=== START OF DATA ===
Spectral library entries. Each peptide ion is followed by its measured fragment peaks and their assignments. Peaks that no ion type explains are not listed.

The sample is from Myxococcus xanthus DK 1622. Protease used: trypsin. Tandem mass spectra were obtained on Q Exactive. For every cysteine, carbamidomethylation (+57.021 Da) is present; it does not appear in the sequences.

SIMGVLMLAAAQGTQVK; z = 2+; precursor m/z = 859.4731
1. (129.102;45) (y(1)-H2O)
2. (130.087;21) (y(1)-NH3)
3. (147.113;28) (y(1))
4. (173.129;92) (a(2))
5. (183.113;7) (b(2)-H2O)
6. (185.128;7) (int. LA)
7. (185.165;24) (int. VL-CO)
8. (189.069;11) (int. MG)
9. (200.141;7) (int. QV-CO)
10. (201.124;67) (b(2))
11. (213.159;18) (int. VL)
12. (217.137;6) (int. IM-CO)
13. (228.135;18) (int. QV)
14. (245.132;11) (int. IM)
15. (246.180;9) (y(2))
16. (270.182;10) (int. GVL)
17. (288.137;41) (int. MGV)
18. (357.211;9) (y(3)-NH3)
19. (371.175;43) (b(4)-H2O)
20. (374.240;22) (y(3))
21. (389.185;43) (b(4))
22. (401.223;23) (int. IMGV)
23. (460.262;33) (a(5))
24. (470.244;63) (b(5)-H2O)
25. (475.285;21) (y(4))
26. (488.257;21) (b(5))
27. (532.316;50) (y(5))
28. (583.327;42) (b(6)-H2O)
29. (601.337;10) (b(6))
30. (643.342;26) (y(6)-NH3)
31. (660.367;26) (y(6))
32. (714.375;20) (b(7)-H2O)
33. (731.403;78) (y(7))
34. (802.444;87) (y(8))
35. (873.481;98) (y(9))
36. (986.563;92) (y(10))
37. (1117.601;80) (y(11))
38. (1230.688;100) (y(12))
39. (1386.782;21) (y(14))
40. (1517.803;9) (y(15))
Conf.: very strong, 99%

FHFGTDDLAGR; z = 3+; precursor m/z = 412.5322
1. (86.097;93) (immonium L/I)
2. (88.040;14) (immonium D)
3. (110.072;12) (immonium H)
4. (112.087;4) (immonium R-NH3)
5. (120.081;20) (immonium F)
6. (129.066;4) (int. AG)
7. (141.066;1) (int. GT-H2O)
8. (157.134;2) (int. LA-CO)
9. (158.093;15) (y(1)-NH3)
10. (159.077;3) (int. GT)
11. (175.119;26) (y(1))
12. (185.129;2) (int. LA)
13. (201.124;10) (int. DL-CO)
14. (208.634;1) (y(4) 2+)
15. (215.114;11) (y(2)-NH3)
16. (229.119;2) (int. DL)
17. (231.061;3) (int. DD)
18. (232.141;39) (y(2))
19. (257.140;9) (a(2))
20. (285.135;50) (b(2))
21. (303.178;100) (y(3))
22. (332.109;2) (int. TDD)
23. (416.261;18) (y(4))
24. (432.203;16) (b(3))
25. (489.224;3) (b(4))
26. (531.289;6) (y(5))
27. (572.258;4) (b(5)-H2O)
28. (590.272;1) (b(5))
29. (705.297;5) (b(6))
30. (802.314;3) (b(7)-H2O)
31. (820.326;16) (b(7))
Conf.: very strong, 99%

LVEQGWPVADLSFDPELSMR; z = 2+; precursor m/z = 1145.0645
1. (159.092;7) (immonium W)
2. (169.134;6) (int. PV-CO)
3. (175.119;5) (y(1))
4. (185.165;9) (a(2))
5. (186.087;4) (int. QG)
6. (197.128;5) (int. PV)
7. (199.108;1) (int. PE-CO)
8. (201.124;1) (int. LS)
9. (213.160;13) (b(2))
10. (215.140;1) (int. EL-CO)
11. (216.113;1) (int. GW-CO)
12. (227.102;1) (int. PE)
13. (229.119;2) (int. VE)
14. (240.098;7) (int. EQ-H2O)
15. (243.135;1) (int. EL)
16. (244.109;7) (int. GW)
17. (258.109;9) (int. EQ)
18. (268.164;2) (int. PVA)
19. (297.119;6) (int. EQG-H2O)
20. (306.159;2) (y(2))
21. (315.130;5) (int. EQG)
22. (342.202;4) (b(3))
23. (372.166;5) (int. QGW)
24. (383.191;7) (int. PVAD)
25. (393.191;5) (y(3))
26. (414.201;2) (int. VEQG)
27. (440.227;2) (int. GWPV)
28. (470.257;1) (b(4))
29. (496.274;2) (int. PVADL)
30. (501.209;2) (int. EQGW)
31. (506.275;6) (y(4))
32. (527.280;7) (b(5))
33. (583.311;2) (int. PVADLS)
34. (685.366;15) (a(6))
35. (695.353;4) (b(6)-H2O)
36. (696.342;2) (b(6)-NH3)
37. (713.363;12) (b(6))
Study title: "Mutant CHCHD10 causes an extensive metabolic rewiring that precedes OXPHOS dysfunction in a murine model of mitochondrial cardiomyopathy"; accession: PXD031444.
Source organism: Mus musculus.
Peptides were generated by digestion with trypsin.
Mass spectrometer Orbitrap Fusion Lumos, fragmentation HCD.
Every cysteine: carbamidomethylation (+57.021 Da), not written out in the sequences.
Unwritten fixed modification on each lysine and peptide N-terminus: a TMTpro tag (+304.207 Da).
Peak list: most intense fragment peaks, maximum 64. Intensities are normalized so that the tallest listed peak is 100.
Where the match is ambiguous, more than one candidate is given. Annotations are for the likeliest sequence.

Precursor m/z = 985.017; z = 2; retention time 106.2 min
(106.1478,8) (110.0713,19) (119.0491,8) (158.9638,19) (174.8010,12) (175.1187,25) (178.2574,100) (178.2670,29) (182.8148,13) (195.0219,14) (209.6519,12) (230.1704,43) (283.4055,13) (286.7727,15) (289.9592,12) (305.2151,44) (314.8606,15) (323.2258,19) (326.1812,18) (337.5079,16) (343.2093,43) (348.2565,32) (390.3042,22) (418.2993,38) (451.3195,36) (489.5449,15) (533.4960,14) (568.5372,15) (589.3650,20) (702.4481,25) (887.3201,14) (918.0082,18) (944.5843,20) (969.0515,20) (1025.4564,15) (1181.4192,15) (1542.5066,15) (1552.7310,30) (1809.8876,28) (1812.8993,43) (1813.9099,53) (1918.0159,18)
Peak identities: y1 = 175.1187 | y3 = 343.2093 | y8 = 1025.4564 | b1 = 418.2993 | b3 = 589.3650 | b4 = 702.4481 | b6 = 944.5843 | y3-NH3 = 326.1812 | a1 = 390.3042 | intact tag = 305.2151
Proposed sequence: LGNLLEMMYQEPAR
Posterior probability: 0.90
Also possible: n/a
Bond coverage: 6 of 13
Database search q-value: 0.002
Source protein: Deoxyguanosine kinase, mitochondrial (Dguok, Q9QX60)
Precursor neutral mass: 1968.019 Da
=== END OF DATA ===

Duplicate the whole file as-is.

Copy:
Spectral library entries. Each peptide ion is followed by its measured fragment peaks and their assignments. Peaks that no ion type explains are not listed.

The sample is from Myxococcus xanthus DK 1622. Protease used: trypsin. Tandem mass spectra were obtained on Q Exactive. For every cysteine, carbamidomethylation (+57.021 Da) is present; it does not appear in the sequences.

SIMGVLMLAAAQGTQVK; z = 2+; precursor m/z = 859.4731
1. (129.102;45) (y(1)-H2O)
2. (130.087;21) (y(1)-NH3)
3. (147.113;28) (y(1))
4. (173.129;92) (a(2))
5. (183.113;7) (b(2)-H2O)
6. (185.128;7) (int. LA)
7. (185.165;24) (int. VL-CO)
8. (189.069;11) (int. MG)
9. (200.141;7) (int. QV-CO)
10. (201.124;67) (b(2))
11. (213.159;18) (int. VL)
12. (217.137;6) (int. IM-CO)
13. (228.135;18) (int. QV)
14. (245.132;11) (int. IM)
15. (246.180;9) (y(2))
16. (270.182;10) (int. GVL)
17. (288.137;41) (int. MGV)
18. (357.211;9) (y(3)-NH3)
19. (371.175;43) (b(4)-H2O)
20. (374.240;22) (y(3))
21. (389.185;43) (b(4))
22. (401.223;23) (int. IMGV)
23. (460.262;33) (a(5))
24. (470.244;63) (b(5)-H2O)
25. (475.285;21) (y(4))
26. (488.257;21) (b(5))
27. (532.316;50) (y(5))
28. (583.327;42) (b(6)-H2O)
29. (601.337;10) (b(6))
30. (643.342;26) (y(6)-NH3)
31. (660.367;26) (y(6))
32. (714.375;20) (b(7)-H2O)
33. (731.403;78) (y(7))
34. (802.444;87) (y(8))
35. (873.481;98) (y(9))
36. (986.563;92) (y(10))
37. (1117.601;80) (y(11))
38. (1230.688;100) (y(12))
39. (1386.782;21) (y(14))
40. (1517.803;9) (y(15))
Conf.: very strong, 99%

FHFGTDDLAGR; z = 3+; precursor m/z = 412.5322
1. (86.097;93) (immonium L/I)
2. (88.040;14) (immonium D)
3. (110.072;12) (immonium H)
4. (112.087;4) (immonium R-NH3)
5. (120.081;20) (immonium F)
6. (129.066;4) (int. AG)
7. (141.066;1) (int. GT-H2O)
8. (157.134;2) (int. LA-CO)
9. (158.093;15) (y(1)-NH3)
10. (159.077;3) (int. GT)
11. (175.119;26) (y(1))
12. (185.129;2) (int. LA)
13. (201.124;10) (int. DL-CO)
14. (208.634;1) (y(4) 2+)
15. (215.114;11) (y(2)-NH3)
16. (229.119;2) (int. DL)
17. (231.061;3) (int. DD)
18. (232.141;39) (y(2))
19. (257.140;9) (a(2))
20. (285.135;50) (b(2))
21. (303.178;100) (y(3))
22. (332.109;2) (int. TDD)
23. (416.261;18) (y(4))
24. (432.203;16) (b(3))
25. (489.224;3) (b(4))
26. (531.289;6) (y(5))
27. (572.258;4) (b(5)-H2O)
28. (590.272;1) (b(5))
29. (705.297;5) (b(6))
30. (802.314;3) (b(7)-H2O)
31. (820.326;16) (b(7))
Conf.: very strong, 99%

LVEQGWPVADLSFDPELSMR; z = 2+; precursor m/z = 1145.0645
1. (159.092;7) (immonium W)
2. (169.134;6) (int. PV-CO)
3. (175.119;5) (y(1))
4. (185.165;9) (a(2))
5. (186.087;4) (int. QG)
6. (197.128;5) (int. PV)
7. (199.108;1) (int. PE-CO)
8. (201.124;1) (int. LS)
9. (213.160;13) (b(2))
10. (215.140;1) (int. EL-CO)
11. (216.113;1) (int. GW-CO)
12. (227.102;1) (int. PE)
13. (229.119;2) (int. VE)
14. (240.098;7) (int. EQ-H2O)
15. (243.135;1) (int. EL)
16. (244.109;7) (int. GW)
17. (258.109;9) (int. EQ)
18. (268.164;2) (int. PVA)
19. (297.119;6) (int. EQG-H2O)
20. (306.159;2) (y(2))
21. (315.130;5) (int. EQG)
22. (342.202;4) (b(3))
23. (372.166;5) (int. QGW)
24. (383.191;7) (int. PVAD)
25. (393.191;5) (y(3))
26. (414.201;2) (int. VEQG)
27. (440.227;2) (int. GWPV)
28. (470.257;1) (b(4))
29. (496.274;2) (int. PVADL)
30. (501.209;2) (int. EQGW)
31. (506.275;6) (y(4))
32. (527.280;7) (b(5))
33. (583.311;2) (int. PVADLS)
34. (685.366;15) (a(6))
35. (695.353;4) (b(6)-H2O)
36. (696.342;2) (b(6)-NH3)
37. (713.363;12) (b(6))
Study title: "Mutant CHCHD10 causes an extensive metabolic rewiring that precedes OXPHOS dysfunction in a murine model of mitochondrial cardiomyopathy"; accession: PXD031444.
Source organism: Mus musculus.
Peptides were generated by digestion with trypsin.
Mass spectrometer Orbitrap Fusion Lumos, fragmentation HCD.
Every cysteine: carbamidomethylation (+57.021 Da), not written out in the sequences.
Unwritten fixed modification on each lysine and peptide N-terminus: a TMTpro tag (+304.207 Da).
Peak list: most intense fragment peaks, maximum 64. Intensities are normalized so that the tallest listed peak is 100.
Where the match is ambiguous, more than one candidate is given. Annotations are for the likeliest sequence.

Precursor m/z = 985.017; z = 2; retention time 106.2 min
(106.1478,8) (110.0713,19) (119.0491,8) (158.9638,19) (174.8010,12) (175.1187,25) (178.2574,100) (178.2670,29) (182.8148,13) (195.0219,14) (209.6519,12) (230.1704,43) (283.4055,13) (286.7727,15) (289.9592,12) (305.2151,44) (314.8606,15) (323.2258,19) (326.1812,18) (337.5079,16) (343.2093,43) (348.2565,32) (390.3042,22) (418.2993,38) (451.3195,36) (489.5449,15) (533.4960,14) (568.5372,15) (589.3650,20) (702.4481,25) (887.3201,14) (918.0082,18) (944.5843,20) (969.0515,20) (1025.4564,15) (1181.4192,15) (1542.5066,15) (1552.7310,30) (1809.8876,28) (1812.8993,43) (1813.9099,53) (1918.0159,18)
Peak identities: y1 = 175.1187 | y3 = 343.2093 | y8 = 1025.4564 | b1 = 418.2993 | b3 = 589.3650 | b4 = 702.4481 | b6 = 944.5843 | y3-NH3 = 326.1812 | a1 = 390.3042 | intact tag = 305.2151
Proposed sequence: LGNLLEMMYQEPAR
Posterior probability: 0.90
Also possible: n/a
Bond coverage: 6 of 13
Database search q-value: 0.002
Source protein: Deoxyguanosine kinase, mitochondrial (Dguok, Q9QX60)
Precursor neutral mass: 1968.019 Da